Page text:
Survive and advance: Tensions high as Chase heats up in Charlotte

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Every May at Charlotte Motor Speedway, drivers race for $1 million and bragging rights. Every October, they race for survival.

Saturday night's Bank of America 500 is the first of three races in the so-called Contender Round of the Chase for the NASCAR Sprint Cup. At the end of the round, the field of drivers eligible to compete for the championship will be pared from 12 to eight.

But there's a catch: The Contender Round ends at Talladega Superspeedway, in NASCAR's equivalent of the lottery: It doesn't matter how fast a car is or how skilled a driver. Surviving Talladega is as much a random act of luck as anything you will ever see in competitive auto racing.

And you better believe every one of the 12 Chase drivers remembers what happened last fall in the 2014 edition of the Contender Round: Kyle Busch finished second at Charlotte and third at Kansas. When they got to Talladega, Busch rode around in the back to play it safe. Then Aric Almirola turned J.J. Yeley on the backstretch on Lap 103. Busch checked up and got hit from behind by Austin Dillon, who sent the No. 18 Joe Gibbs Racing into the infield wall. Busch's Chase ended that day with a 41st-place finish.

Busch wasn't the only one. Eight of the 16 drivers who started this year's Chase failed to finish in the top 20 at Talladega last fall. It's the doomsday scenario every championship hopeful dreads.

"You can be running fifth one lap and 20th the next lap in Talladega, or you can be running up front and the next thing you know you're crashed," said Joey Logano, one of the favorites at Charlotte. There are just so many unknowns. The likelihood of crashing there is so high. ... It's just kind of hard to sleep well unless you win one of these next two races."

"You're really just trying to survive, but it's nearly impossible," said Martin Truex Jr. of racing at Talladega. "It's out of your control."

No one is safe at Talladega.

No one. Not ever. Not the best driver. Not the worst driver. No one. Ever.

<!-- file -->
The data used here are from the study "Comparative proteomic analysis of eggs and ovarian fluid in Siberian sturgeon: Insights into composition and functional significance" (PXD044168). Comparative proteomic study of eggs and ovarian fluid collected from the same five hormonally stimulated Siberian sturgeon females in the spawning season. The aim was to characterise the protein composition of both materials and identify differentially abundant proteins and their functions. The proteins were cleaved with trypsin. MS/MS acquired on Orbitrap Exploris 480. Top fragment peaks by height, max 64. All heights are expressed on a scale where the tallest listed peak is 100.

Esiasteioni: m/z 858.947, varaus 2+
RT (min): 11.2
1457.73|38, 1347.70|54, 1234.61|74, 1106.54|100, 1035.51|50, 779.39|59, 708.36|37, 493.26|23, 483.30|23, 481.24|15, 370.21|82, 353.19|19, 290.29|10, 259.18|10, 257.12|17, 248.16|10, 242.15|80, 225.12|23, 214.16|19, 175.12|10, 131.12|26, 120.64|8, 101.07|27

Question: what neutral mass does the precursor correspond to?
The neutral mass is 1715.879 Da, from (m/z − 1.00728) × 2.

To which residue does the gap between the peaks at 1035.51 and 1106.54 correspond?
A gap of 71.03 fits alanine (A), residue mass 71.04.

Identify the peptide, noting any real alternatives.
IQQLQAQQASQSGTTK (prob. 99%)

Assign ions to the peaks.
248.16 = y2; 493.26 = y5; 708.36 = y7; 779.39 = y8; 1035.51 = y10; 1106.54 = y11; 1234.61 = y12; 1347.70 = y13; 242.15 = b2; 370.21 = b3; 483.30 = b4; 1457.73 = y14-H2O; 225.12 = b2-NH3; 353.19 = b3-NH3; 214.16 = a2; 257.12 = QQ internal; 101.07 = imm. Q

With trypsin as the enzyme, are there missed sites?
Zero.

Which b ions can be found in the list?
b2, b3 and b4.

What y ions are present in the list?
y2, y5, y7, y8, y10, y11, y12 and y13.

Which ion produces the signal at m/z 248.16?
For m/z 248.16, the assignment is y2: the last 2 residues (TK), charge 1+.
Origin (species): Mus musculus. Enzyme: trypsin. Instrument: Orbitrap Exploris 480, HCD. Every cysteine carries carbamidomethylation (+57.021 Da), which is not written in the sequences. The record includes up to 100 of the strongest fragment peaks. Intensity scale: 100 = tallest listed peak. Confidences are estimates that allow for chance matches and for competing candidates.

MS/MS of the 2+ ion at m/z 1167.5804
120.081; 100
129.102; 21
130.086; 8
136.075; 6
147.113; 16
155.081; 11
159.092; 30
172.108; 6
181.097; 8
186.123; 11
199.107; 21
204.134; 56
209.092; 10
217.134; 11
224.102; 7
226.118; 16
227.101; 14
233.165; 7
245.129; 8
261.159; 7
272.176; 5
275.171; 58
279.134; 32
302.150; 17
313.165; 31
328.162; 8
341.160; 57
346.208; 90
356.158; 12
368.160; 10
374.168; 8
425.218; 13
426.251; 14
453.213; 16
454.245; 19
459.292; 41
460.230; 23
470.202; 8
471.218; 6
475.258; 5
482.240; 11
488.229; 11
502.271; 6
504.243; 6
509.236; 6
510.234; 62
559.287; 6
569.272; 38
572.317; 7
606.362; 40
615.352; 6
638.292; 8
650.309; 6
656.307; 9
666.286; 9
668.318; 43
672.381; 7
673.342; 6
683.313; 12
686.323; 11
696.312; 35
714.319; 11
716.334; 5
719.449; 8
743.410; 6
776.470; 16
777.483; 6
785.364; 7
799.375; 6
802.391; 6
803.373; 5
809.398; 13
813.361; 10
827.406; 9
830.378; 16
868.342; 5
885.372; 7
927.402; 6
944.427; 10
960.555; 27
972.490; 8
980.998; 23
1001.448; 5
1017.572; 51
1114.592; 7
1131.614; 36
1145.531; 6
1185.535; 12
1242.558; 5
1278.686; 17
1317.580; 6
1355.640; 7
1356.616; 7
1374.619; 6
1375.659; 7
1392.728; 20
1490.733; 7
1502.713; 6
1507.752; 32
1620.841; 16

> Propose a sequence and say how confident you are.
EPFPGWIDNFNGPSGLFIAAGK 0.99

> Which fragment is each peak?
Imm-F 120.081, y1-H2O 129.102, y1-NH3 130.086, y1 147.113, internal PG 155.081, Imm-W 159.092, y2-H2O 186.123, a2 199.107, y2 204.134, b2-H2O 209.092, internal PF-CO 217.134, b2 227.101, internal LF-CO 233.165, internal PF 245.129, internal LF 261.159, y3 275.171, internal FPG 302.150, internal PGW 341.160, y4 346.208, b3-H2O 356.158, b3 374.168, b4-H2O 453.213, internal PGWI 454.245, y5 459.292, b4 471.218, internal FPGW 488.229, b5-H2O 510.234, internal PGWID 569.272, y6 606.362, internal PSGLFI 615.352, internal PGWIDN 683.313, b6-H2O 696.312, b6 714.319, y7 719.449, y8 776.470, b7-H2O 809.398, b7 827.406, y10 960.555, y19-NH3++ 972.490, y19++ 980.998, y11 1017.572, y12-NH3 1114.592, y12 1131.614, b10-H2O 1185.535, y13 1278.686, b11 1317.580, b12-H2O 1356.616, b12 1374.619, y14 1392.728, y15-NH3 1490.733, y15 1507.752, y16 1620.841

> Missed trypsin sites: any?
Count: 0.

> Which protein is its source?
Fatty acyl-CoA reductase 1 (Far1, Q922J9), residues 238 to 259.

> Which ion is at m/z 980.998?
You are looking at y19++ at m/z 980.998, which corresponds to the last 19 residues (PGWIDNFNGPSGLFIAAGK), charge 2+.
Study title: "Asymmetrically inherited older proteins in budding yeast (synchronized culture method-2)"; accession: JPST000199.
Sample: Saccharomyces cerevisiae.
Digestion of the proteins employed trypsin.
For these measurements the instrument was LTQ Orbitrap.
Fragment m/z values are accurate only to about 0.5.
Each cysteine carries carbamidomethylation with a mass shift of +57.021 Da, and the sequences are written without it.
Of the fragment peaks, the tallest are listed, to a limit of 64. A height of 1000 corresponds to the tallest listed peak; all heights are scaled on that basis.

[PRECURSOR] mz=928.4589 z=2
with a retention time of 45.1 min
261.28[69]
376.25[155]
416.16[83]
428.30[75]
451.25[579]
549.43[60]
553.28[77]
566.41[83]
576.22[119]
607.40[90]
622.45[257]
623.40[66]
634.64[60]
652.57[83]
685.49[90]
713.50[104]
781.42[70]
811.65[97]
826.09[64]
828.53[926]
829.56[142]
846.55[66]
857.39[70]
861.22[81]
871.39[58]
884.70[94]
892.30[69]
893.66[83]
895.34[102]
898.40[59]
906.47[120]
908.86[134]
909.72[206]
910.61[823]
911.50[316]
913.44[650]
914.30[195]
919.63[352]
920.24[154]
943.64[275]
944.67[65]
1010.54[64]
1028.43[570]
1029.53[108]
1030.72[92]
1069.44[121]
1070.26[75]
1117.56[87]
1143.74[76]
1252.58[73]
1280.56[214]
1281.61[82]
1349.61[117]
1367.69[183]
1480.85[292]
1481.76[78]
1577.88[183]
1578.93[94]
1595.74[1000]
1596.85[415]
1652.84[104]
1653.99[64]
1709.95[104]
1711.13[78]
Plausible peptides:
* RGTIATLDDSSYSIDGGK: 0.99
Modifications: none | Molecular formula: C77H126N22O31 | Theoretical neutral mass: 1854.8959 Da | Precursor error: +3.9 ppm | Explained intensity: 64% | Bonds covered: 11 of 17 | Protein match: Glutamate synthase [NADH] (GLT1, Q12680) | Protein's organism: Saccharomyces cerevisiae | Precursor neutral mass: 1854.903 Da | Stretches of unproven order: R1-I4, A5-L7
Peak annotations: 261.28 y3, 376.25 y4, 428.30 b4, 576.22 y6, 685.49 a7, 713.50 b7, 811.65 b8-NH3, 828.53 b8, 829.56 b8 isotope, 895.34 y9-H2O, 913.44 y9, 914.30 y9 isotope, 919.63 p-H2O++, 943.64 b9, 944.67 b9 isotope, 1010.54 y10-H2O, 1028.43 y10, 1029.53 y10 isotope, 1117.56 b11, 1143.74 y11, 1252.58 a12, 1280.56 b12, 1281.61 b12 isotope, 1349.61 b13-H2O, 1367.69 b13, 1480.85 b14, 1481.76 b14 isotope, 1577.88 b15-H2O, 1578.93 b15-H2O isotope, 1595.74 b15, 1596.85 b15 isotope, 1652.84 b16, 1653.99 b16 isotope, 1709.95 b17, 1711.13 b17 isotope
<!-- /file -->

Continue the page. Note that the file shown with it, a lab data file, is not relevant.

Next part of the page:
And that makes winning Saturday night at Charlotte or the following week at Kansas a huge priority. Because the drivers who win those two races are guaranteed to make it to the next round of the Chase, no matter what happens at Talladega.

So pressure will be high Saturday night at Charlotte, just as it was a year ago in this race, when an upset Matt Kenseth did the most un-Kenseth-like thing ever, running through the garage and throwing Brad Keselowski in a headlock after Keselowski hit Kenseth on pit road after the race.

The need to win puts everyone on edge this time of year.

"If you have to go to Talladega to try to get a good finish, that's going to be the toughest hurdle to overcome," said Kurt Busch.

"If you have a shot and you can see the win at one of these next two races, you're going to see some really tough racing for that win because nobody wants to go to Talladega with uncertainty," added Carl Edwards. "There's going to be a lot of nerves at Talladega."

They're both right, of course.

Talladega will be insane.

But so will Charlotte and Kansas.

So far at the epicenter of stock-car racing, the usual suspects have looked strong: Joe Gibbs Racing, Stewart-Haas Racing and Team Penske all have had excellent speed in their cars, with Hendrick Motorsports not far behind.

The big question is who will push it hardest and risk the most to win at Charlotte? Because the pressure is only going to get worse.

"You go into this round and all the people are relieved to be in this round, a lot of us, because it was a nail‑biter," four-time champion Jeff Gordon said of surviving the first round of the Chase. "At the same time it's like you instantly switch over to getting the intensity ramped up to the next level because you know you've got a big job ahead of you the next three weeks."

And an uncertain one at that.

"You want to be locked in, but there's no guarantee that anybody is," said Ryan Newman, last year's championship runner-up. "That's the thing. Jimmie Johnson can go out and win the next two races and then we go into Talladega not knowing who the next group is going to be. It's all racing. That's why we love it."

And it's why everyone watching will be on the edge of their seats, too.

Bring it on.